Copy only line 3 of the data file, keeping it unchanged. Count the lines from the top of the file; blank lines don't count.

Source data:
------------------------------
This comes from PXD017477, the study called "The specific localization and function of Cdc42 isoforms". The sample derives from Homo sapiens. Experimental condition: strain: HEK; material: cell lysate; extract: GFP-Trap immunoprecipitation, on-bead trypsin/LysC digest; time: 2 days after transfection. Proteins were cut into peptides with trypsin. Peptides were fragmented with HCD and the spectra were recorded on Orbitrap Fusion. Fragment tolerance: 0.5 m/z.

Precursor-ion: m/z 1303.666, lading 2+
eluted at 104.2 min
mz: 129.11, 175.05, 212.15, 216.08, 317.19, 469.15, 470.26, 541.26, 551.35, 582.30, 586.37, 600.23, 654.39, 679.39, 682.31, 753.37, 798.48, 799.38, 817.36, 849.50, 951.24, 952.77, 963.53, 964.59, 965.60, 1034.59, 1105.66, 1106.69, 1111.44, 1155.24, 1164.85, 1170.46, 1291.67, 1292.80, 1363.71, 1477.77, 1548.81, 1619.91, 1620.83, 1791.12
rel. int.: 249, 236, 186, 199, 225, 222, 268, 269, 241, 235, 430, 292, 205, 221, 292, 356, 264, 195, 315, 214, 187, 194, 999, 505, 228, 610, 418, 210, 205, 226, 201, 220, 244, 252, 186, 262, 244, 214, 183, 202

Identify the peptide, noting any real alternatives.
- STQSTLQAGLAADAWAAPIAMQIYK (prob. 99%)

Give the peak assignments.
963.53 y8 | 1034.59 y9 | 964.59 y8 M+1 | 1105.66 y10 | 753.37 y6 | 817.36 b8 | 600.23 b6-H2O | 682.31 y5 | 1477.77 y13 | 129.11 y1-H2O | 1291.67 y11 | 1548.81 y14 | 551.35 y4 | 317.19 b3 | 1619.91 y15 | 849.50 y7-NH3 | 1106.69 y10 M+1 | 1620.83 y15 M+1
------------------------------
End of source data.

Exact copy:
eluted at 104.2 min